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 - Wrestling Rules, Procedures Explained by Coach...
Wrestling Rules, Procedures Explained by Coach EDITOR'S NOTE -- This is the third of a scries of articles on the sport of high school wrestling written by Neil W. Hart, assistant wres- Hing coach at Flathcad County High School, to better acquaint FlatHcad fans with the background of the high school sport. By NEIL W. HART Assistant Wrestling Coach l-'lathcad County High School This article will attempt to explain the way a high school wvastling match is conducted, both as to an individual sport and as a team sport. the utarting position in the second period. At the end of the third period, if no fall has occurred, the referee awards the bout to the wrestler who has scored the greater number of points. SCORING SYSTEM If the contestants go off the mat, the referee stops the bout and brings them back to the center of the mat. If neither man had control as they left the mat, they are started on their feet in a neutral position just as the tirst period was begun. If either man has control as they go off the mat, action is ; tl O.J " ^ *-«.*» I I *J£fV M- »t : Lilt. V ft^ *-*·* ^ VllC I11U bf fctt-VAVli ·*·-' In high .school wrestling, t h e j resum ed with the wrestlers in following 12 weight divisions lhe re f e ree's position on the arc used: 95. 103, 112, 120, 127, mat j ugt as the second and 133, 138, 145, 165, 177, and third pel -i 0 d s are started. Na- heuvyweight or unlimited. The Aurally, the man having con- fact 'that there are eight di- trol as they leave the mat is visions from 145 pounds down- gj ven the top (advantage) post- ward makes it possible for t h e j t j p n _ Except for a few rather small boys in high school toi r a r e situations, the wrestlers compete on even terms. In or- J are cons idered off the mat der to wrestle in a given weight class, a boy must weigh no more than that specified weight · one hour before the meet. A team consists of 12 men, one man in each of the weight classes. A boy competes as an individual but also as a member of a team. Team spirit is usually an important factor in team "and individual success, and team work, possibly onlyj in practice, is of the utmost importance. The boys learn to help and coach each other. I Competition is held on a mat 24 by 24 feet covered with a plastic material to prevent mat burns and infections. The object of the sport, is to hold the shoulders of your opponent on the mat for two full seconds. This constitutes a pin or fall and terminates the bout. TWO CONDITIONS EXIST K no fall occurs, the winner is decided on a point system discussed later in this article. In a dual meet between two schools, a fall gives the winning team five points. In case of a decision where no fall occurs, the winning team scores three points regardless of how large the bout score may have been. In case of a tie or draw bout, each team scores two points. In tournaments a more complicated system of team scoring is used. In a bout only two conditions can exist -- either the men are in such a position that neither has- control of his Vp- ponent, or one has* control of the other. In the latter situation, the man having control of his opponent is "in the position of advantage." If neifher has the position of advantage, they are in a neutral position regardless of how entangled they may become. Control is the determining issue. A referee determines when control is established and indicates the points as they are scored during the bout. The referee starts and stops the ac tion with a whistle. A running score is kept on each bout as well as on team scoring. SIX MINUTE BOUTS A bout is six minutes in length unless a fall ends the bout befsre the six minutes have elapsed. The bout is divided into three two-minute periods. There is no rest period allowed at any time during the bout. The first period is startec with the wrestlers in a neutra 1 position on their feet. At the end of two minutes, if no fal has occurred, the timekeeper indicates the end of the period and the referee stops the bout and the wrestlers are brought to the center of the mat. One wrestler is given his choice of the "top" or "bottom" position to start the' second period. A flip of a coin by captains before the first bout determines which wrestler is to have his choice in the second period of each of the 12 bouts. The bottom man assumes a position on his hands and knees in the center of the mat. The top man, who will now start in the position of advantage, kneels on either side of the bottom man, places one arm loosely around his waist, and the other just above his near elbow. These two positions are called the "referee's position on the mat." The referee starts action with his whistle when both boys are ready. At the end of two more minutes, action is again stopped and the wrestlers are again brought back to the center of the mat. The third period is begun with the boys in the referee's position on the mat. But in the third period, the man who had the top position, or position of advantage as the second period began, starts in the bottom position. The start- ill* mutton u reversed from when the supporting parts of either man are off the mat. The scoring system for a bout is as follows: 1. Takedown -- two points. Gaining control from a neutral position whether the wrestlers are standing or are wrestling down on the mat is called a takedown. To score a take^ down, the opponent must be a ken to the mat and control established. 2. Keversal -- two points. A eversal is scored when the underneath man gains the position of advantage (goes from disadvantage to advantage) in one, continuous move. 3. Escape--one point. Break- ng to a neutral position from he underneath position gives ,he successful wrestler one point. He need not be completely free from his opponent ;o score an escape. Here again, control is the determining factor. The referee decides whether or not control has been maintained. 4. Near Fall -- three points. If a wrestler places his opponent's shoulders close to the mat mt does not actually pin him, le is awarded three points de- ing upon fcow close he act*.ally came to pinning him. The official indicates the number of points scored by the near fal^ mly after the situation has ended. If the fall is secured, naturally no near fall points are scored. Illegal Holds -- two points for the offended wrestler. In amateur wrestling, any hold that endangers life or limb is illegal. No submission holds are permitted. The use of illegal holds such as choke holds, full nelson, slams,-kicking, elbowing, slugging, etc., can disqualify a competitor. If the illegal hold does not injured the man so that he cannot continue, the offended wrestler is awarded points and the bout continues. Any . advantage gained by illegal holds must be forfeited. If a wrestler is injured by an illegal hold so that he cannol continue, he wins the bout and his team is given five point: just as if he had scorerd a fall Three illegal holds in on bout disqualifies the offender. 6. Riding time -- one point During each bout, in addition to the main bout, timers kept by the head timer. Two other timers are used. One watch is kept running during any time one of the wrestlers has the position of advantage. The other is kept running While his opponent is in the position of ad- vtanage. At the end of the bout, if either wrestler has one minute or more riding time than his opponent, he is awarded one point. From the above discussion, it should be obvious that there is no comparison between amateur wrestling and the b u r - lesque called professional wrestling. Whereas amateur wrestling is a legitimate sport, the professional counterpart is a pre-planned exhibtion staged by two actors. Amateur wrestling is a fast, rough but clean sport, the values of which are too numerous to list. The next article will present a preview of wrestling at Flathead County High School for 1959-60. The first matches of the season will be held tomor- rom in the high school gymnasium against the defending -6 THE INTER LAKE, January 7, 1960 state champion Bisons. Great Falls Flathead Wrestlers themselves as some of the mostj MONTAHA STATE COttECE 1959-60 ·BASXJETBAtt SCHEDOtE JANUARY jj 3 _ Washington State, there. Sat., 9 -- Idaho U., there. Fri., 15 -- Gonzaga at Bozeman. Sat, 16 -- Air Force Academy .a Bozeman. Thurs.. 21 ~~ Portland, there. Sat.. 23 -- Seattle U.., there. Thurs.. 28 -- MSU at Bozeman. Sat., 30'-- Idaho. IT. at Bozerrian. FEBRUARY Mon..-1 '--- MSU, there. Wed., 3 --Regis at Bozeman. Sat., 6 -- Idaho St. at Bozeman. Thurs.. 11 -- Gonzaga. there. Sat 13 -- Portland at Bozeman. -. 20 -- Idaho St.. there. man. Sat 27 · Seattle U. at Bozeman. BOWL'NG LADIES INDEPENDENT LEAGUE High single game, Betty Brcndon, 198; high single series, Marge Littlefield. 520: high team game. Great Falls Select, 813; high team series. Glacier Wholesalers, 2.254. Besults. Rexall Drug 1. White Star Cafe 3: Stockman's Bar 4, Timber State Electric 0; Bud's Texaco 3, Eagles Auxiliary 1; Kcgler's Club 1, Eel's Bar 3; Great Falls Select 2, Glacier Wholesalers 2; Jack's Sport Shop 3. Evergreen Fuel 1. Standings, Great Falls Select 4820; Timber State Electric 42'/2-25'A, Kegler's Club 41-27, Stockman's Bar 4127, White Star Cafe 40-27, Jack's Sport Shop 35-33, Glacier Wholesalers 34' 34. Eagles Auxiliary 31Mi-36(/2, Bud's Tovjiro 2fi-42 F.vergreeri Fuel 24'/i- 43Ms. Rexalfbrug 24V4-43W, Del's Bai 20-48. Skyline Clubs Have Good Little Players SALT LAKE CITY (UPI) --' A shorty in collegiate basket- jail may be a vanishing species, but a glance at the rosters of this season's Skyline Conference teams proves otherwise. While the Skyline abounds MEMBERS of ^g 196 Q Flathead wrestling team are (top row, left with good big men, several; to right) Doug Robinson, Don Mclntyre, Bill Olson, Terry Mero, players considered small by to-; Jim Mi |] er _ chuck Manning, Wayne Heggen, Byron Cronk, Bob day's standards are stamping' o)sor ^ s tu ' art Rasmussen, Steve Opheim, Jerry Hanson and Victor Green. In the second row are Larry Floren,^Bob^ McQuirk, EAGLES LEAGUE High single game, Mike Toth. 221; high single series, Mike Toth, 643; high team game, Joes Boys. 1.005; high team series. Joes Boys 2.904. Results, Joes Boys 4. Walbon Plumbing 0: Hutcheson Cleaners 4. Jystad'! Union 0: Koford Jewelry 4, Lucky Lager 0; Eagles Club 3, Ranier Beei 1: Five Aces 2. BSiB Foods 2; Syke! Market 2. Montana Evergreen 2. Standings. Hutcheson Cleaners 4325. Sykos Market 41-27. Joes Boys 3!)23. Montana Evergreen 37-31, Five Aces 3G-32. Ranier Beer 35-33, Eagle; Club 34-34, Koford Jewelry 33-3S ; Lucky Lager 32-3C, Jystad's Union 3236. B'B Foods 2S-43, Walbon Plumbing 21-47. MIXED LEAGUE NO. TWO High single game. Cathi Clark. 211: high single series. Bud Gage. 558: high team game-. Strangers C32; hi?h icair, series, Strangers and Goo£ Balls, t.676. Results. Goof Balls 2%, Strangers .- Dudes 4. Fumblin 1 Four 0. no listing for the Nite Owls and Duds. Standings. Nite O w l s STH-lOrt, Strangers 34-14, Goof Balls 31V's-16Vj. Dudes 19-29, Duds l!Vi-36te, Fumblin" Four 10'i-37/4. Bob Kaufman, Dan Leighty, Sam Leighty, Tom Dailey, Bob Lee,( Ray Olson, Dave Lang. In the bottom row are Weldon Plympton, Bob Hellman, Dennis Halden, John Lee, Allen Johnson, Ted Bergsieker, Allen Peenstra, Owen Rumley and Jim Vidal. SERVICE LEAGUE High single game. Jackman. 223; high single series, Mundhenk. 582: hieli I wii game. Jet Oil. 886: high team series. Jet Oil. 2,483. Results. Evergreen Fuel 3, TTSK !· Knights of Columbus 3. Wagon Wheel 1; Vista Club 3. Forty and Eight 1: Taylor and Roe 3. Daley Tire Service 1; Bicfork Texaco 3. Northwestern Life Insurance 1; Jet 4. Olympia Beer 0. Standings. Jet Oil 4-0. Bigfork Tex- HCO 3-1. Vista Club 3-1, Knights of Columbus 3-1. Taylor and Roe 3-1, Kvergreen Fuel 3-1.TTS4-K 1-3. Wagon Wheel 1-3. Daley Tire Service 1-3, Northwestern Life Insurance 1-3, Forty and Eight 1-3. Olympia Beer 0-4. able performers in the league. In fact, all eight teams in the Skyline seem to have come up with that "quarterback", take- :harge guy in their hoop defenses. Two of the league's most versatile and reliable players, both returnees from last year, are Montana's Dan Balko of Great Falls and Utah State's Max Perry. Balko, a United Press International ".Little All-America" last year, has taken up where he left, off last season and is Montana's top offensive player. His great variety of shots makes aim one of the toughest players in the league to guard. Balko is 5-10. Much of Utah State's early Reason success can be attributed to fire-ball Max Perry. Perry, a 5-10 senior ffom Columbus Ind., is ranked by his coach as the best player "inch for inch" in the league. Coach Cec Baker says Perry's greatest attribute is his determination. Baker says Perry plays every game as if it's a championship contest. Montana Colleges Start League Play By United Press ^International League play starts this weekend in the Montana Collegiate Conference with two for-keeps games scheduled in the state's small college group. Western Montana, defending conference champion, takes on tfie Montana Mines at Butte Friday. ,The league's big opener comes tonight in Billings when the 'intra-city rivals, Eastern Montana ariS Rocky Mountain, lock horn*. 'The game Jradition- ajly has been a Donnybrpok. ' Trie other teams in the league, Carroll of Helena and No'rth- ern of Havre, wait anothei week before starting conference play- Eastern entertains Northwest College of Powell, Wyo., Friday night. Rocky is at Rapid City. S. D., for a game tonight with South Dakota Mines. FURNITURE FACTS: IT'S AMA2ING-THE MONEY YOU CAM SAVE YES, THEIR. PRICES ARE AND THEY HAVE SO MANY PATTERNS TO / ELECT FROM' Graham's 'C FURNITURE J APPLIANCES Kalispcll, Montana "He · Surprises Me With Thoughtful Gifts.... Since I f m Stretching Our Income With Daily Inter Lake Classified Ads." Dial SK 6-3666 TO PLACE YOUR AD It's always wife-appreciation week when you join the smart women who sell articles their families aren't using. Inter Lake Classified ads locate buyers at low cost for golf clubs, cameras, sewing machines, lawn mowers, bikes and things you no longer need. Dial SK 6-3666 today for a helpful Ad Writer. A 4 line ad is just 50c a day on the special 6 day plan. Start yours now and you'll soon be counting the extra cash.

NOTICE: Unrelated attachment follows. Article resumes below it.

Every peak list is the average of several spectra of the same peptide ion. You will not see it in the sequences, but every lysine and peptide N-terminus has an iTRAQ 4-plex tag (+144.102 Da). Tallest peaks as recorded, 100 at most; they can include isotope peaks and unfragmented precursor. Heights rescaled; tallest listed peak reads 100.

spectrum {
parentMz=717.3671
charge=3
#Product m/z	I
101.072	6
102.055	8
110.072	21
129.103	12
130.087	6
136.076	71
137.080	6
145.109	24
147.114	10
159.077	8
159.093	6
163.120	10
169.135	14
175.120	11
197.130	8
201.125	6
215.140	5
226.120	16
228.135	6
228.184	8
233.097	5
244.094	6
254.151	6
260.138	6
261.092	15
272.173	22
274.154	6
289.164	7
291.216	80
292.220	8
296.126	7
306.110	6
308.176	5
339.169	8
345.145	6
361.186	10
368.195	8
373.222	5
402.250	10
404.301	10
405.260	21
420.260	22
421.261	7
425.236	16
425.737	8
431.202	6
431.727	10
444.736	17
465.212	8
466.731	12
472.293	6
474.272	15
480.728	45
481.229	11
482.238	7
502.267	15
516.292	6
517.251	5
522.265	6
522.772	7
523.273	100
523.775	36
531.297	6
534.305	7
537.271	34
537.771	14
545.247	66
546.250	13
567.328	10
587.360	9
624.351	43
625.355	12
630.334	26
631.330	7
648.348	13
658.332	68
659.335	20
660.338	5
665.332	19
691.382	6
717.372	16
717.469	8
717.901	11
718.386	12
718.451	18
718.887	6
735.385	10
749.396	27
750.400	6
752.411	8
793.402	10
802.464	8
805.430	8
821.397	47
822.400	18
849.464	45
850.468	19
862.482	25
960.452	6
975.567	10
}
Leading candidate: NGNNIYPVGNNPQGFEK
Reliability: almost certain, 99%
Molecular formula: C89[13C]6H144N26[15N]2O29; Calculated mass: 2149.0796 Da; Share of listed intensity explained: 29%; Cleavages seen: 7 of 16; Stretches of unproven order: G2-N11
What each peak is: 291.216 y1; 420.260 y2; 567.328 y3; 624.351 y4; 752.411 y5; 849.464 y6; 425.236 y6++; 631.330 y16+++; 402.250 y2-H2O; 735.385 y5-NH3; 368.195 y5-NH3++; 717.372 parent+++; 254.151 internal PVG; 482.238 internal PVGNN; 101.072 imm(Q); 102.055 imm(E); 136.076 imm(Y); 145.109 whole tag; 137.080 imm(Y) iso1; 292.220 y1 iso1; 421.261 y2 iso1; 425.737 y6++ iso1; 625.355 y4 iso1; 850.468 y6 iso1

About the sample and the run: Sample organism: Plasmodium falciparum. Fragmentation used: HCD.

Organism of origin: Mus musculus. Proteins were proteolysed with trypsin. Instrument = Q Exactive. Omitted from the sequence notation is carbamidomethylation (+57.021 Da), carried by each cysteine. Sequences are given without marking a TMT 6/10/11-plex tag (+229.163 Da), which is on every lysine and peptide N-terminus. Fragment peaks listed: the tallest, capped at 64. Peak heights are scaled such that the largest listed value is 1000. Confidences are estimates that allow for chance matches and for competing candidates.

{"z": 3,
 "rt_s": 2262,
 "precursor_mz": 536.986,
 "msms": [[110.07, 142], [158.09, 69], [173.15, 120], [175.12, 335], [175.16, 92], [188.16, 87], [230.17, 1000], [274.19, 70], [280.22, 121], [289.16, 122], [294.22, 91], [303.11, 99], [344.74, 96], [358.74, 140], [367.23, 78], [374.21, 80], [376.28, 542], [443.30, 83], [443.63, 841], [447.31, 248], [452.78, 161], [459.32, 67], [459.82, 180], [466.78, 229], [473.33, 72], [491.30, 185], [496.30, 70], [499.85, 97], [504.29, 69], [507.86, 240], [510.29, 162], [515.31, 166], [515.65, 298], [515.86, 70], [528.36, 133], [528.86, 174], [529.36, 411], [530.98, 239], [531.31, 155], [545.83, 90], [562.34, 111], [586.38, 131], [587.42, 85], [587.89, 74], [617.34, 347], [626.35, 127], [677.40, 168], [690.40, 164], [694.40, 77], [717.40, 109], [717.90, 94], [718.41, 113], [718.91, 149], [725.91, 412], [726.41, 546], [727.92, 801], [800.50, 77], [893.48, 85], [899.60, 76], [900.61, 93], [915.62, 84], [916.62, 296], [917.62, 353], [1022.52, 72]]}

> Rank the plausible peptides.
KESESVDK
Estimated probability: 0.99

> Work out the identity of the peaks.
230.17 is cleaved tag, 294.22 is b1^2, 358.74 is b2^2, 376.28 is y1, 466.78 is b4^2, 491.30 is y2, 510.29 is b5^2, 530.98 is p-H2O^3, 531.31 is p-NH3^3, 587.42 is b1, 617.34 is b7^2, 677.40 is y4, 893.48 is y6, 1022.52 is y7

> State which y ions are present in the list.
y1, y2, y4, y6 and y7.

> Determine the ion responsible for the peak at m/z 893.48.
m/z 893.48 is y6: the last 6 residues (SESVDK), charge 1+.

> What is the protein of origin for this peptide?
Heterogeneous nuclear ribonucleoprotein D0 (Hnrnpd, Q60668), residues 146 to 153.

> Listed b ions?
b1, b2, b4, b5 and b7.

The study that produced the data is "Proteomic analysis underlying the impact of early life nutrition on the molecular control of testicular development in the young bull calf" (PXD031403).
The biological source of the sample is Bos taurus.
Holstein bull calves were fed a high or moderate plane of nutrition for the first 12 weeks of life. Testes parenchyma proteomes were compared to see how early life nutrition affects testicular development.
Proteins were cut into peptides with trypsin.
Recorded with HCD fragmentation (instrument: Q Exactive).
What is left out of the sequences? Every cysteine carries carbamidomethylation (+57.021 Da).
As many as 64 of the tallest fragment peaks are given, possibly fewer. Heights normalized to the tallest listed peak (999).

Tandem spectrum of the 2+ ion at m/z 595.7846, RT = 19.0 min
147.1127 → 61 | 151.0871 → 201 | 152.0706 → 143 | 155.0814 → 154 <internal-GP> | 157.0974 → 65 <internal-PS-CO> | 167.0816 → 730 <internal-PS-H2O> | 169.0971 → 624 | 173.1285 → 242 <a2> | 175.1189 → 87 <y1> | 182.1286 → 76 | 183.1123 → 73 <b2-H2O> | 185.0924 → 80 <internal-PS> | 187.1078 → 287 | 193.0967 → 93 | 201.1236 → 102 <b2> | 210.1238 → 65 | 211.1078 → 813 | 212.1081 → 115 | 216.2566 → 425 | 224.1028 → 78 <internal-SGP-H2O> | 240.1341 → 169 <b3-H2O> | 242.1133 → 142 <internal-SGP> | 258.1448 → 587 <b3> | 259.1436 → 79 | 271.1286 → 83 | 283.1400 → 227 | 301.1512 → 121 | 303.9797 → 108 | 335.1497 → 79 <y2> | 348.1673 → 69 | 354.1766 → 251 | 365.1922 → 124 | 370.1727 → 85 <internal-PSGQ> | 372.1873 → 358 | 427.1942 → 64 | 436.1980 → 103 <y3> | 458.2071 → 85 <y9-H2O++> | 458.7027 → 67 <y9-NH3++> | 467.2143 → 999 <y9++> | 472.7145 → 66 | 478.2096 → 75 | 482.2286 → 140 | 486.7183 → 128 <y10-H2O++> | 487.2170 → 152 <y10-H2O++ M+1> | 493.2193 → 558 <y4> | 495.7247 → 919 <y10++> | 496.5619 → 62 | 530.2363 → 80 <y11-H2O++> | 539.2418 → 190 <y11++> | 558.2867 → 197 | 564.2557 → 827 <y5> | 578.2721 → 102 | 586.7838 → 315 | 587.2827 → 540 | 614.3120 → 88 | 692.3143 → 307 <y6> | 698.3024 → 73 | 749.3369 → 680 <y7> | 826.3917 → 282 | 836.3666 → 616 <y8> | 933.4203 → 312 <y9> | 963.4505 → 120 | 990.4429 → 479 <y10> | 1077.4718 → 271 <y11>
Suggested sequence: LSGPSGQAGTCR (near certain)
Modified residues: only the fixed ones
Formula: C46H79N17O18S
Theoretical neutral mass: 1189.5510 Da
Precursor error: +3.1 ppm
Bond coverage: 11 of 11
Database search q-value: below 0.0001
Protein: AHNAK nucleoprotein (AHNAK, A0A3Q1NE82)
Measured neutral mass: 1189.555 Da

Clipped from
  1. The Daily Inter Lake,
  2. 07 Jan 1960, Thu,
  3. Page 6